Friday, February 28, 2014

Race Track Subsidies

The WV House recently passed a bill to reduce subsidies to thoroughbred and dog race tracks. It estimates this would save the state $35 million and help reduce a budget deficit. Some delegates objected because they represent districts with dog breeders or race tracks. Do they have a point, or are subsidies to private enterprises like these an unnecessary expense to the state?
Tyler Cowen of George Mason University calls state "racino" legislation that allocates a percentage of gaming revenue to racing and breeding businesses a "triply stupid policy". Why such a harsh endorsement? The first trip up, in his opinion, is that there should not be a separate legal entity for a casino with racetracks, such as Mardi Gras Resort and Casino in Cross Lanes, WV. Secondly, he objects to the nature of such legislation as a response to competition between state lotteries and racinos. State lotteries like to bill themselves as great benefactors to local education. But the effects of all their spending on education is ambiguous while the revenue they generate is often extracted from the lower income residents of a state. And lastly, Cowen finds it bizarre that a private, for-profit enterprise should need state funding to survive. In his words, "how about spending the money on poor people, rather than on sectors which extract money from a disproportionately lower income clientele?"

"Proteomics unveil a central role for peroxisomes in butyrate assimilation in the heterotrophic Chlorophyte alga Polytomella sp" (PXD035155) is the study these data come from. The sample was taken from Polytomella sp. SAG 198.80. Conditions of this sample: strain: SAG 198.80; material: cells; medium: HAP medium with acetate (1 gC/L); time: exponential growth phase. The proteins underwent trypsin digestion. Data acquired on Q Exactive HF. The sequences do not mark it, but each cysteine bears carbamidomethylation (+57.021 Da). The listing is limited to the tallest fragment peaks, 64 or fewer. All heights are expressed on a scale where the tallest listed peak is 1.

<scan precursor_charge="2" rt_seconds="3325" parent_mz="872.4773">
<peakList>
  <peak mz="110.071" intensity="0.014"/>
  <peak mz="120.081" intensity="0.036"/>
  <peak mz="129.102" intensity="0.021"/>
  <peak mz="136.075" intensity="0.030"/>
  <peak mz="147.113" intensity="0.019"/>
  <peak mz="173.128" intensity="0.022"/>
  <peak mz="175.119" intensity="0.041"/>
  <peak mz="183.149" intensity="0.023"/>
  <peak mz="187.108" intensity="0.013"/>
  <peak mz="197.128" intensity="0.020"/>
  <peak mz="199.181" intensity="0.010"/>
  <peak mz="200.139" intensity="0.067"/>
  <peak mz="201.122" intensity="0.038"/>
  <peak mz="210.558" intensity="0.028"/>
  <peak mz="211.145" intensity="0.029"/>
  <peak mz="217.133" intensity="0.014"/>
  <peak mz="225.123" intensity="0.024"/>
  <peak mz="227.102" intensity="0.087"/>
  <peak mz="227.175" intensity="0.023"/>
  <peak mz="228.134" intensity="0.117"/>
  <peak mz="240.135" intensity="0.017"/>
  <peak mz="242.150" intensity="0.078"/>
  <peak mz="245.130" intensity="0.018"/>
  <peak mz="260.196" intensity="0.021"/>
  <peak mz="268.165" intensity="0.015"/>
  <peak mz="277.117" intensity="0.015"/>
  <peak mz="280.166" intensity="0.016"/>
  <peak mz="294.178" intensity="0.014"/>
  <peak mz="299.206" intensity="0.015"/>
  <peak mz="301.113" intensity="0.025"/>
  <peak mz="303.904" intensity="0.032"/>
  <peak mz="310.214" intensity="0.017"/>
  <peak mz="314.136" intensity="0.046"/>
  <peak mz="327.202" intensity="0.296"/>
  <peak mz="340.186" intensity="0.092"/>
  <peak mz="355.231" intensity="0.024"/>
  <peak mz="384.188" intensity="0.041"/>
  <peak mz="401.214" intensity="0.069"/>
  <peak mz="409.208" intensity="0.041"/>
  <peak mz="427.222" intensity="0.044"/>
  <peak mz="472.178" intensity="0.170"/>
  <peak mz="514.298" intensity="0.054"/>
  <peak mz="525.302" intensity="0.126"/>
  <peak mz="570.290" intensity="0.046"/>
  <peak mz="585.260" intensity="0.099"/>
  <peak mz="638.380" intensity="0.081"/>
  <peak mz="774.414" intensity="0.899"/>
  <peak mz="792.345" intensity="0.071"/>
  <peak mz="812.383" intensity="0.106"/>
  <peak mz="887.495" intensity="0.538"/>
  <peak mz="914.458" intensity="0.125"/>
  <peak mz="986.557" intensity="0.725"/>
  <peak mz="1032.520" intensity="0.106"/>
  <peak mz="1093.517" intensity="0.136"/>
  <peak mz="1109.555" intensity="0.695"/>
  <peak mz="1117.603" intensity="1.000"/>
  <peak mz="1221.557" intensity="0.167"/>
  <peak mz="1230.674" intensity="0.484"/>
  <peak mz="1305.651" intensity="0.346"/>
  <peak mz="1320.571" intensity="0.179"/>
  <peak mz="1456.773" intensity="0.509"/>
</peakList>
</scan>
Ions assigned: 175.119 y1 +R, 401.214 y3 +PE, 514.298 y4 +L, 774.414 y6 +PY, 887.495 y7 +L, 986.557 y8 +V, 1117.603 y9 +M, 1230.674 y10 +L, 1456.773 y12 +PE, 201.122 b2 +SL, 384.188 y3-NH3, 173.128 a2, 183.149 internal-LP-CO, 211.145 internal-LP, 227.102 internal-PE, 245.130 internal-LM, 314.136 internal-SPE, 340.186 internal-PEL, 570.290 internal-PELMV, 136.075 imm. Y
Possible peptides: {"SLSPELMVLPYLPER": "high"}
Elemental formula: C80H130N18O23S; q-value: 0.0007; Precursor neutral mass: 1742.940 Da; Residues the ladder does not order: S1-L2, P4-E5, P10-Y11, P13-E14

Delegates arguing against this legislation are doing so to represent their breeders and race track workers. That is all well and good. But what is the cost-benefit of defending these subsidies? It seems fairly intuitive that if a company cannot operate without government subsidies perhaps it should not be in business. And if race tracks are losing out to competition from state lotteries, why not abolish the state lottery? Again, state lotteries extract revenue from lower income residents, on average, and frame their operations as benevolent by funding things like education. These lotteries could be replaced by so called "no-lose" lotteries run by local credit unions. Some states, like Michigan, already allow these "no-lose" lotteries where savings accounts are opened by players and the winners receive extra cash in lieu of each depositor gaining interest in their account. Britain already runs a form of this that they call "premium bonds". That program has been around since 1956.

So while we are reviewing race track subsidies, maybe it's time to throw in some lottery reform as well. It's food for thought. 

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